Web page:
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Avialex Law Group's position on adopting drones in the National Airspace

The U.S. drone industry is trying to decide how to proceed in light of last month's Notice of Proposed Rulemaking (NPRM) issued in the anticipated adoption of unmanned aerial vehicles (UAVs)—i.e., drones, in the National Airspace System (NAS) (Docket No.: FAA-2015-0150; Notice No. 15-01).

Currently, FAA regulations prohibit the commercial use of UAVs absent a special airworthiness certificate, exemption, or certificates of waiver or authorization (COA). Obtaining one of these exemptions is a long and costly procedure requiring that you narrow down the anticipated operation to help ensure your petition will be granted. Exemptions are not guaranteed, but at this point there have been numerous exemptions granted so there are templates available out there for companies that want them.

Under the new NPRM, it looks like the practice of applying for special exemptions is about to change for certain types of Unmanned Aerial Systems (UAS) depending on the size of the aircraft.

Apparently, size really does matter.

Luckily for those of you who already obtained the 333 Exemption, the FAA just released an interim policy to speed up airspace authorizations to help "bridge the gap between the past process… and future operations" once the NPRM is finalized. Essentially this grants Exemption holders an automatic COA for flights at or below 200 feet with 55 lb. or smaller UAVs during the day.

The NPRM suggests that the UAV commercial market should be carved out into three classifications based on the physical weight and construction of the aircraft. Under the rapidly evolving UAV regulatory scheme (read: "currently undecided and quickly changing") there will likely be the following classes:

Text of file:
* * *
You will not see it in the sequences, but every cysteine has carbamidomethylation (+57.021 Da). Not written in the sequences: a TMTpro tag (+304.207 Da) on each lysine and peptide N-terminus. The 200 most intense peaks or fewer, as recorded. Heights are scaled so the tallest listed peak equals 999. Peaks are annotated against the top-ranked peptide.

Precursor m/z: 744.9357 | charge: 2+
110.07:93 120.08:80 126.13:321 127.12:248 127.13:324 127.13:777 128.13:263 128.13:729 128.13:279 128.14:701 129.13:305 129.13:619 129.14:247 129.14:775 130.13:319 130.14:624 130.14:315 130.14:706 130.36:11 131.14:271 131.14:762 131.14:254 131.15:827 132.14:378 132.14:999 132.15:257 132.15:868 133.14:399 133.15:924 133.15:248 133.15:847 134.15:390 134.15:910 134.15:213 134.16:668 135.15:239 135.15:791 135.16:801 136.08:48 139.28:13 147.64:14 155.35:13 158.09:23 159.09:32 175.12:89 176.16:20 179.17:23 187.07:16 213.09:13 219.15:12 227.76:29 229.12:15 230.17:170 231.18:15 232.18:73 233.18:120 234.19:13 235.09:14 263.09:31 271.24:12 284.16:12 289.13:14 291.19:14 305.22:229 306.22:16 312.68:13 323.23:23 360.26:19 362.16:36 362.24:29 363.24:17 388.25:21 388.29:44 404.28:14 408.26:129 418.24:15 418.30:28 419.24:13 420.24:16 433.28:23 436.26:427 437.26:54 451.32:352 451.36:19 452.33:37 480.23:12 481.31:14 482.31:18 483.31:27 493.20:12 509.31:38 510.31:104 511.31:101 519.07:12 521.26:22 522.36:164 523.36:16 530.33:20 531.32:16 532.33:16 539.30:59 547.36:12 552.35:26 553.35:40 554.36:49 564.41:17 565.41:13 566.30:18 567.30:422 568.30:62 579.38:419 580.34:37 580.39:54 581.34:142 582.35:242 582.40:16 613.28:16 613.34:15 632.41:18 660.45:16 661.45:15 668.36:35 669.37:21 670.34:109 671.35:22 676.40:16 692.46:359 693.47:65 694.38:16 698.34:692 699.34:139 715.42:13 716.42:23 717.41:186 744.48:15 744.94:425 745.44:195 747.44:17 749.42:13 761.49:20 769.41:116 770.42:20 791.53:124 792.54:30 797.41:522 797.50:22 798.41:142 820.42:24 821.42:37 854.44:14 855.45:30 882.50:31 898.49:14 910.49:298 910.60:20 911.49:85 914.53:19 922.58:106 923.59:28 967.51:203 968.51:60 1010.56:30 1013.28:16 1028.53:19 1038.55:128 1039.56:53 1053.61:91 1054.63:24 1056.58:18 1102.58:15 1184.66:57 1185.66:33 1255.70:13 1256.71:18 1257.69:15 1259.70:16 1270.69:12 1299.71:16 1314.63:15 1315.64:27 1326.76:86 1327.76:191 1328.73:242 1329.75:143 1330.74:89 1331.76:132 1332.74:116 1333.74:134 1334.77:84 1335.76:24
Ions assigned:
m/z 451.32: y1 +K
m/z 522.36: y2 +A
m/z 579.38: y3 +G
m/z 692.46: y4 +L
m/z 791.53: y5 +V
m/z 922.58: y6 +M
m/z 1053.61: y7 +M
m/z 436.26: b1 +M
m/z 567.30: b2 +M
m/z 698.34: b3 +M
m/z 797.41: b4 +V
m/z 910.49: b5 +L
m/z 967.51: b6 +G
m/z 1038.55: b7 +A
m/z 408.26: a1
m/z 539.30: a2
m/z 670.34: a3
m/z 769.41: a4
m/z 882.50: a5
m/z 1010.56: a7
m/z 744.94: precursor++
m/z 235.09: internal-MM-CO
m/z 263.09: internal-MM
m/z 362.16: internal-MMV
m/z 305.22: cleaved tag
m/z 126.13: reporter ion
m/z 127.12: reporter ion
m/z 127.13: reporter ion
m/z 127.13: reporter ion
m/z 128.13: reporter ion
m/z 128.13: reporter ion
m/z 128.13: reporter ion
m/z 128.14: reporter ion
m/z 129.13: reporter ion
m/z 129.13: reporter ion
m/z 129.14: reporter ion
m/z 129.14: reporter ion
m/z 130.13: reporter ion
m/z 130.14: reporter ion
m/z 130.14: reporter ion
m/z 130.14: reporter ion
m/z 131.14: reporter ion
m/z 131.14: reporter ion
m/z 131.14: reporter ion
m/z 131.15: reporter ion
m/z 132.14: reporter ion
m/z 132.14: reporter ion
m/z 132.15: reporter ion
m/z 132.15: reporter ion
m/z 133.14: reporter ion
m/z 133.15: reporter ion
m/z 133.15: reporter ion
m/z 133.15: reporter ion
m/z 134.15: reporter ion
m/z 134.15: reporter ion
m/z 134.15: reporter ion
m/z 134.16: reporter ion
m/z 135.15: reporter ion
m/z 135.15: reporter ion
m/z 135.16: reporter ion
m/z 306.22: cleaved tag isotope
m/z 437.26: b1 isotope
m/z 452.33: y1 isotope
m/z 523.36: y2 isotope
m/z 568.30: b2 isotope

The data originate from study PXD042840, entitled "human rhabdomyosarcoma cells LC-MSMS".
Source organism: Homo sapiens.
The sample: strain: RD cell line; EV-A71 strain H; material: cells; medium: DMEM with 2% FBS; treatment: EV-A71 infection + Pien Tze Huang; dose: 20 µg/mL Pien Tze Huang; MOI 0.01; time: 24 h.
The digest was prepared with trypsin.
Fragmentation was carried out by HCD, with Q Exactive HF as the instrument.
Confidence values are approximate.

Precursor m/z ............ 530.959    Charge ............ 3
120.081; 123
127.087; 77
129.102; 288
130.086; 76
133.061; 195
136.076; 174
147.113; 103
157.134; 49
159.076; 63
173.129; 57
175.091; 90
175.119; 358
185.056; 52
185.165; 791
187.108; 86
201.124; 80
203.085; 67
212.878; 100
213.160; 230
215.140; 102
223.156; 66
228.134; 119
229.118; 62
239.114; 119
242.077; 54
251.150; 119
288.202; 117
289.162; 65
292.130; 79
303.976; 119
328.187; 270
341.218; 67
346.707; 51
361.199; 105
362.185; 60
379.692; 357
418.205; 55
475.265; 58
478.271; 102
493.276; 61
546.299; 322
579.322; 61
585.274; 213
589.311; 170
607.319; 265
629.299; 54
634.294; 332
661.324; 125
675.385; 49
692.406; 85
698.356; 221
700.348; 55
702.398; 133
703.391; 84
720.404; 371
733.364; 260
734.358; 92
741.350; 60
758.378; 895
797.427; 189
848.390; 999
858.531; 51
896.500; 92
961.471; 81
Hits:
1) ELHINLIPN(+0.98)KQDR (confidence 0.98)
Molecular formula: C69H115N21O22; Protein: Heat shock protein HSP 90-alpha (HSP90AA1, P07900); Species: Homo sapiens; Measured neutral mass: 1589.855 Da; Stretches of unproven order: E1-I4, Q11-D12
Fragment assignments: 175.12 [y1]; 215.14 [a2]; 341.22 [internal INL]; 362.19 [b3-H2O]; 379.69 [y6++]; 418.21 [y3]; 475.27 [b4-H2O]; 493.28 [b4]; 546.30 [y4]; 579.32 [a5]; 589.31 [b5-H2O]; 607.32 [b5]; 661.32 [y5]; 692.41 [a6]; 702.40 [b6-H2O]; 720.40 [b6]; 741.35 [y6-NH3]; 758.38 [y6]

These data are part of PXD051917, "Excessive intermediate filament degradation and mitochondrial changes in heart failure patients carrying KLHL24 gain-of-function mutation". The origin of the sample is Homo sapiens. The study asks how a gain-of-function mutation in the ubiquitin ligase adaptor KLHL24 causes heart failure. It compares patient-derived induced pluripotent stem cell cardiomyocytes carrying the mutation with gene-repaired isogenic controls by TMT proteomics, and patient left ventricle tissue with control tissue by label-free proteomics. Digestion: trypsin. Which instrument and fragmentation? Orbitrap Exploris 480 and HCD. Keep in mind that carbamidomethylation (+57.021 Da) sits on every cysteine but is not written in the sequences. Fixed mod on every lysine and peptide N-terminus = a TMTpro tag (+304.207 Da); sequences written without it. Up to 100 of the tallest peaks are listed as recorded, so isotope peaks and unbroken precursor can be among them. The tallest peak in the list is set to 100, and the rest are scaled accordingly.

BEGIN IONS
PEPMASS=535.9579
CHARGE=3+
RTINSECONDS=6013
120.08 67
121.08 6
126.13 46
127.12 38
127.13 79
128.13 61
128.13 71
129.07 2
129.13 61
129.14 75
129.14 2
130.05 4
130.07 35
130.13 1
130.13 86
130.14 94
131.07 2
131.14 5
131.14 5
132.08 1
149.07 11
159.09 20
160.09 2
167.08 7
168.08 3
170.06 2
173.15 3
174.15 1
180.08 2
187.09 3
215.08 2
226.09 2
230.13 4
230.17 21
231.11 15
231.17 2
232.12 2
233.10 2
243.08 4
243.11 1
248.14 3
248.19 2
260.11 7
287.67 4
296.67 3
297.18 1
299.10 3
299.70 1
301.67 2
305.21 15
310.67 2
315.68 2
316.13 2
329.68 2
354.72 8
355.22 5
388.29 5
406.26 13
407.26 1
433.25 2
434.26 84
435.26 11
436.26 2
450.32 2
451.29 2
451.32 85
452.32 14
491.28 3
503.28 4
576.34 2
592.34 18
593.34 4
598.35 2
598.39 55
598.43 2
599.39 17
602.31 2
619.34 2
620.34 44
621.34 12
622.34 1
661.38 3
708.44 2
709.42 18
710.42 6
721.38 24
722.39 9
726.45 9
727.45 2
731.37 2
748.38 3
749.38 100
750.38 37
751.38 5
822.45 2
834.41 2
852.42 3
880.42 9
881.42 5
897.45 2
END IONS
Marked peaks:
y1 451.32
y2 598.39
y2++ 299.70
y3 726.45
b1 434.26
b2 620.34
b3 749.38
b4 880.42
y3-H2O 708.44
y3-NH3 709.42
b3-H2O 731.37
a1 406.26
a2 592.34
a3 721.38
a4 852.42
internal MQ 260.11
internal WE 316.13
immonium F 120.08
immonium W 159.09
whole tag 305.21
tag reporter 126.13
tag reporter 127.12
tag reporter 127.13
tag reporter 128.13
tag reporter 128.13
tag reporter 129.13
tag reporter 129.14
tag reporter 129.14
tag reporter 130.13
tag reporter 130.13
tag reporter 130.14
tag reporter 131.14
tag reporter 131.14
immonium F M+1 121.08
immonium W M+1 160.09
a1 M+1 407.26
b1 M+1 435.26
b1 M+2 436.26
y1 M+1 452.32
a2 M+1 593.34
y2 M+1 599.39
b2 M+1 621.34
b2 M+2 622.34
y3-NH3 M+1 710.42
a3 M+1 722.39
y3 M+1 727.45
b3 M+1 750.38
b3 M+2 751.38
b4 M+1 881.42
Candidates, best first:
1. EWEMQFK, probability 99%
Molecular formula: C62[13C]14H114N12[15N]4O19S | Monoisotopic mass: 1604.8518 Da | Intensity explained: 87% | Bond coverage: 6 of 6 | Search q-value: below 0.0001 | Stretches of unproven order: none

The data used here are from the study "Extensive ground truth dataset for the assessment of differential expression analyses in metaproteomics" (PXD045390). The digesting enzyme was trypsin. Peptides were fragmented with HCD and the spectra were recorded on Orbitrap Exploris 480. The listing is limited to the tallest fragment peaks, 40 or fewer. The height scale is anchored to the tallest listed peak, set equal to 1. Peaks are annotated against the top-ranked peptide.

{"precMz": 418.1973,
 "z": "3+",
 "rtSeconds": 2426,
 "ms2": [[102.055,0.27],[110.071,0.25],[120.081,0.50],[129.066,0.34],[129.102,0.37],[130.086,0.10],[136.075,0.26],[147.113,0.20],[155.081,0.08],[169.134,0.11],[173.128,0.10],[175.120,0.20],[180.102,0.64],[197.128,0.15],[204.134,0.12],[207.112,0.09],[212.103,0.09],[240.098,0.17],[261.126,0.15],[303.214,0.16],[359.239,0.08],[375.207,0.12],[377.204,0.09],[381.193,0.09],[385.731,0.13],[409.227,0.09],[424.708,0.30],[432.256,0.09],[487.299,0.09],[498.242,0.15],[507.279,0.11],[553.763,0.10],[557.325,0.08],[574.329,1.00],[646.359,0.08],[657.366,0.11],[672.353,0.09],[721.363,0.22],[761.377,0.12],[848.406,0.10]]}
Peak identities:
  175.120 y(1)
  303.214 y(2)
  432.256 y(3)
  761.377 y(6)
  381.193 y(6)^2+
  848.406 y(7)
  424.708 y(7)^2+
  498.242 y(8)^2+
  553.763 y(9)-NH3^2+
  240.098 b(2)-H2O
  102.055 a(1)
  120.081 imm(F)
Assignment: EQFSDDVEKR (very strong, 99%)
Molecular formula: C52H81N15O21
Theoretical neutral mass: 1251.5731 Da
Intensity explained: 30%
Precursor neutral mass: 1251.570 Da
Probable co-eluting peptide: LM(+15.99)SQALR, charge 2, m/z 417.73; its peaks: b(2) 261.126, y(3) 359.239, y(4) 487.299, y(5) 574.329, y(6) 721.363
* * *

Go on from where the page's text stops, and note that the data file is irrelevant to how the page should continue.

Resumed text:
Moving away from the customer and autonomous technology, how does this affect the early adopter UAV operator who want to earn a living operating a drone? The NPRM explains that each operator will have to pass a test administered at an FAA-approved center, be approved by TSA, obtain an Unmanned Aircraft Operator Certificate, and be at least 17 years of age. The FAA estimates this process will run a little over $200 per person, not including the recurrency test that will be required every 2 years. Micro UAV operators will likely have a greatly reduced initial time investment but the specifics have not yet been ironed out.

What is missing from the NPRM?

For one, it does not suggest a best practice for minimizing risk during loss of control link—i.e. think drunk drone operator crashing a UAV on the White House lawn. This omission may be for the best as it should be up to the industries' top engineers and programmers to figure out the safest and most efficient way to handle inevitable risks.

Also undecided is what should result from an injury or property damage caused by a UAV. The NPRM suggests there should be an insurance requirement (Global Aerospace already advertises an UAS Insurance Policy) and that, at a minimum, operators should file a report within 10 days of any such incident.

Considering that, on average, the most costly damage will not be to bystanders but to the UAV itself, voluntary disclosure may result in non-disclosure. That said, Murphy's law demands that we prepare for the eventuality of a farming UAV veering of course to collide with an aircraft windshield or get sucked into a turbine engine, or a professional athlete suffering a permanent eye injury inflicted by a malfunctioning camera drone.

If you are interested to see how other countries are handling drones, look at the European Aviation Safety Agency (EASA) proposed regulatory framework released earlier this week. Instead of a 'size' approach, European law makers want drones classified as 'open', 'specific' or 'certified', each with its own set of rules. If Europe has its way, drone operations overseas will continue to far outpace those in America.

That said, Americans hate playing catch up so continue to check where the FAA is having a lively discussion with the public on how the NPRM will ultimately play out. Comments are encouraged.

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John Van Geffen